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Cordially Yours xxx

The first time I ever tasted elderflower cordial was on Christmas Eve, 1998. It was added to a glass of champagne and served in the traditional Drentse restaurant, the Olde Posthuus, as an aperitif.
‘What is this veritable manna from heaven?’ I exclaimed – I often adopt Dickens-speak around the turn of the year – ‘It tastes like sunshine in a glass,’ my husband interjected.
‘Oh, that’s elderflower cordial,’ the waitress said. ‘It’s very popular in England.’

From that moment on, we were elderflower converts. Belvoir (pronounced Beaver) was our favourite brand and we always stocked up whenever we were in England. These days it’s available in Amsterdam at Marqt but with this current trend for foraging and all things home-made, Frank and I decided to have a go at concocting our own. I had to triple all the ingredients as my other half got a bit carried away while picking the elderflower heads. He came home with about one hundred instead of the thirty required for the recipe. It was definitely worth the effort though. The taste is truly sublime and beats the shop-bought stuff hands down.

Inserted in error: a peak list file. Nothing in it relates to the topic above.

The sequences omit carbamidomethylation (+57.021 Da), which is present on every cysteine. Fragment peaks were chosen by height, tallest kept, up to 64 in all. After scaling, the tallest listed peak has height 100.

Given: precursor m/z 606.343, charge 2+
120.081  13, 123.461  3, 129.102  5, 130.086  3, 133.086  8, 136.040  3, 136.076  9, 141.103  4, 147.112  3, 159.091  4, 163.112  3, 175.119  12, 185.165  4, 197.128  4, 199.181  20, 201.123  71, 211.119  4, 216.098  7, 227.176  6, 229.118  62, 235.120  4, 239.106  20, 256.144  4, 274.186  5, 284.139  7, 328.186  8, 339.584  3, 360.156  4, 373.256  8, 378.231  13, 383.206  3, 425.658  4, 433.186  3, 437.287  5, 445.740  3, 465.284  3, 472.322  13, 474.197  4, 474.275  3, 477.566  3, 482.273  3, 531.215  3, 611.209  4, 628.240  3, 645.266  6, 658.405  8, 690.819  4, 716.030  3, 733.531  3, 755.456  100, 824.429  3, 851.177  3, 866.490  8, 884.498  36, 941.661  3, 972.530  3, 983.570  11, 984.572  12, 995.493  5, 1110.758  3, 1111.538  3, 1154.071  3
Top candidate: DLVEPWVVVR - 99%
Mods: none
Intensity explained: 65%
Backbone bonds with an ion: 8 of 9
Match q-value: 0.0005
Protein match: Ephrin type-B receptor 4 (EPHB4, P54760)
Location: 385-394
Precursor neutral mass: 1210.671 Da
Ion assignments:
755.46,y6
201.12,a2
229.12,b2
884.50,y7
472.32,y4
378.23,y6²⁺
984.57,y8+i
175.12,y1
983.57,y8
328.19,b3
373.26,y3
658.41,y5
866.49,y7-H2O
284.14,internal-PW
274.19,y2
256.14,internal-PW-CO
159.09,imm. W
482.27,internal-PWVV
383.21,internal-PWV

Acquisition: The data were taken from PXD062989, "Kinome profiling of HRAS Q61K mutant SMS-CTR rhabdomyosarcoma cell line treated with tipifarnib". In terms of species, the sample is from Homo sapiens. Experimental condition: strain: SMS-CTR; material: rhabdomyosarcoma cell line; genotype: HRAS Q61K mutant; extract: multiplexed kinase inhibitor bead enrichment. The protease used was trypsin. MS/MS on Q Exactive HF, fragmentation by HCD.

Mary Berry says it’s also possible to pick the flower heads fresh and then freeze them straight away if you don’t have time to make the cordial. Put them straight in the mix when you take them out of the freezer. Don’t defrost first as they will go brown.

Last Monday I agreed to meet a girlfriend at de Roos. (New Age Centre in het Vondelpark.) I took some elderflower cordial along with me as a gift. And guess what? My girlfriend’s sister joined us for coffee and she also brought along a bottle of home-made elderflower cordial as a present for my friend. Now, that’s what I call synchronicity.

I hope I’ve inspired you to get out there when it stops raining and have a go yourself. I’d love to hear your foraging adventures!

Ingredients

  • 30 elderflower heads

  • 1.7litres/3 pints boiling water

  • 900g/2lb caster sugar (basterd suiker in NL. Yes, that’s what it’s called!)

  • 50g/2oz citric acid (available from Surinamese or Turkish supermarkets)

  • 2 unwaxed oranges, sliced

  • 3 unwaxed lemons, sliced

Preparation method

  1. Gently shake the elderflowers to remove any little creatures. Cut off the thick stalks.

  2. Pour the boiling water over the sugar in a very large mixing bowl. Stir well and leave to cool.

  3. Add the citric acid, the orange and lemon slices, and then the flowers.

  4. Leave in a cool place for 24 hours, stirring occasionally.

  5. Strain through some muslin and transfer to sterilised bottles.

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“Who else but me is ever going to read these letters?”